- The diversity of new materialist theory, and the implications of different approaches in new materialisms to and/or from environmental education debates;
- Engagement with debates at the intersection of new materialisms and critical environmental education research. E.g. place-based research, Indigenous methodologies and/or ‘post-qualitative research/new empiricisms’;
- The commonalities and incommensurabilities of new materialisms with gender, race, Indigenous, post-colonial, and decolonizing perspectives in environmental education practice/research;
- The position of various new materialisms for conceptualising a distinct environment, nature, sustainability, or the subjects/objects (learner/educator/animal/plant/stone) of environmental education given various new materialist theories;
- Critiques of new materialisms and discussions of the nature of critique in environmental education scholarship given new materialist perspectives (e.g. Latour, 2004);
- Historical context and ‘newness’ of the new materialisms in relation to environmental and sustainability education theory and research;
- The ‘environmental’ and / or ‘educational’ ethics of new materialisms, including in relation to the point, purpose and practice of environmental education;
- New materialisms as environmental pedagogy.
Again transgression of topic areas are welcome. For more supplementary information on these areas and the Special Issue generally, visit: http://bit.do/newmaterialismseer
Accepted proposals will be those that:
- show potential to make a significant contribution to the literature;
- have appropriate focus and content;
- have coherent research approaches and conclusions or implications; and
- can be understood by an international audience.
Additional factors to be considered in the acceptance of proposals will be geographical, epistemological, and role diversity across the special issue as a whole.
Consult the following for the aims and scope of the journal, and guidelines for manuscript preparation: http://www.tandfonline.com/eer
The reference style is Chicago: http://www.chicagomanualofstyle.org/16/contents.html
July 7, 2017 1000 word proposals due
August 7, 2017 Invitations for submission of full papers
February 7, 2018 Full manuscripts due
May 7, 2018 Reviews of manuscripts returned
August 1, 2018 Final manuscripts due – notification of final acceptance to issue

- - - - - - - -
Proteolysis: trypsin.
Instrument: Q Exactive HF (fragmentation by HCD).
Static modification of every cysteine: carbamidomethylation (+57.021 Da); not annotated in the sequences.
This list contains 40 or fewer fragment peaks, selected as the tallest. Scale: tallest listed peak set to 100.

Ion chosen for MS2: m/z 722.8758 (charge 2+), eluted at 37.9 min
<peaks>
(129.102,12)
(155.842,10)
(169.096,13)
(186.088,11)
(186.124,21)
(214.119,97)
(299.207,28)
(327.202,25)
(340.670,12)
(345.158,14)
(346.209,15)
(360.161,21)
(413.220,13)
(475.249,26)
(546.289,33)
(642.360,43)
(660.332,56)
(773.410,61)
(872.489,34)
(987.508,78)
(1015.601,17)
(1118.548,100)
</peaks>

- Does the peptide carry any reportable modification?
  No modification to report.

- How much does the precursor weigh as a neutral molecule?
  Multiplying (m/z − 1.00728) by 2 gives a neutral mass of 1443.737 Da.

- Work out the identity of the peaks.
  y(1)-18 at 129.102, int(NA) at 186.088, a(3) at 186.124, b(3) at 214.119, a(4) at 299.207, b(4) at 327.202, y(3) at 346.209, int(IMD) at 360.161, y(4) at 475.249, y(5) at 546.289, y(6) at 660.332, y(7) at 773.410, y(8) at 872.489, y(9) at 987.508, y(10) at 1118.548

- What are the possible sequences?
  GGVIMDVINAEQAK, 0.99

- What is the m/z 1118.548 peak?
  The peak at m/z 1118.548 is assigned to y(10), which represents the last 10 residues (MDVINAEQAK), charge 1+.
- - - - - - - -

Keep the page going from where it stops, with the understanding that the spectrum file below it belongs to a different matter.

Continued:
October, 2018 Tentative publication date
Send your proposal to David Clarke at email@example.com and Jamie Mcphie at firstname.lastname@example.org by July 7 2017. Please contact us with any questions.
Adsit-Morris, C. (2017). Restorying Environmental Education. Palgrave Macmillan. London.
Barad, K. (2007). Meeting the universe halfway: Quantum physics and the entanglement of matter and meaning. Duke University Press.
Bennett, J. (2009). Vibrant matter: A political ecology of things. Duke University Press.
Bryant, L., Srnicek, N., & Harman, G. (2011). The speculative turn: Continental materialism and realism. re. press.
Clarke, D. A. G. (2017). Educating beyond the cultural and the natural: (re)framing the limits of the possible in environmental education. In: K. Malone, S. Truong, & T. Gray ed. (2017). Reimagining Sustainability Education in Precarious Times. Springer, London.
Clarke, D. A. G., & Mcphie, J. (2014). Becoming animate in education: immanent materiality and outdoor learning for sustainability. Journal of Adventure Education & Outdoor Learning, 14(3), 198-216
Clarke, D. A. G., & Mcphie, J. (2016). From places to paths: Learning for Sustainability, teacher education and a philosophy of becoming. Environmental Education Research, 22(7), 1002-1024.
Connolly, W. E. (2013). The ‘new materialism’ and the fragility of things. Millennium-Journal of International Studies, 41(3), 399-412.
Coole, D., & Frost, S. (Eds.). (2010). New materialisms. Duke University Press Books.
Gannon, S. (2015). Saving squawk? Animal and human entanglement at the edge of the lagoon. Environmental Education Research, 23(1), 91-110.
Gough, N. (2016). Postparadigmatic materialisms: A “new movement of thought” for outdoor environmental education research?. Journal of Outdoor and Environmental Education, 19(2), 51.
Harvey, G. (2014). The handbook of contemporary animism. Routledge.
Latour, B. (2004). Why has critique run out of steam? From matters of fact to matters of concern. Critical inquiry, 30(2), 225-248.
Lynch, J., & Mannion, G. (2016). Enacting a place-responsive research methodology: walking interviews with educators. Journal of Adventure Education and Outdoor Learning, 16(4), 330-345.
Lysgaard, J.A., & Fjeldsted, K.L (2015) Education between discourse and matter. In: P. Kemp (ed.) Nature in Education. LIT Verlag Dr. Wilhelm Hopf.
Malone, K. (2016). Theorizing a child–dog encounter in the slums of La Paz using post-humanistic approaches in order to disrupt universalisms in current ‘child in nature’ debates. Children’s Geographies, 14(4), 390-407.
Mannion, G., Fenwick, A., & Lynch, J. (2013). Place-responsive pedagogy: Learning from teachers’ experiences of excursions in nature. Environmental Education Research, 19(6), 792-809.
McKenzie, M., & Bieler, A. (2016). Critical education and sociomaterial practice: Narration, place, and the social. New York: Peter Lang Publishing.
Mcphie, J., & Clarke, D. A. G. (2015). A Walk in the Park: Considering Practice for Outdoor Environmental Education Through an Immanent Take on the Material Turn. The Journal of Environmental Education, 46(4), 230-250.
Payne, P. G. (2016). What next? Post-critical materialisms in environmental education. The Journal of Environmental Education, 47(2), 169-178.
Rautio, P. (2014). Mingling and imitating in producing spaces for knowing and being: Insights from a Finnish study of child–matter intra-action. Childhood, 21(4), 461-474.
Ross, H., & Mannion, G. (2012). Curriculum making as the enactment of dwelling in places. Studies in Philosophy and Education, 31(3), 303-313.
Sonu, D., & Snaza, N. (2015). The Fragility of Ecological Pedagogy: Elementary Social Studies Standards and Possibilities of New Materialism. Journal of Curriculum and Pedagogy, 12(3), 258-277.
St. Pierre, E. A., Jackson, A. Y., & Mazzei, L. A. (2016). New empiricisms and new materialisms: conditions for new inquiry. Cultural Studies ↔Critical Methodologies. 16(2), 99-110.
Van Poeck, K., & Lysgaard, J. (2016). Editorial. The roots and routes of Environmental and Sustainability Education policy research. Environmental Education Research. 22(3), 305-318.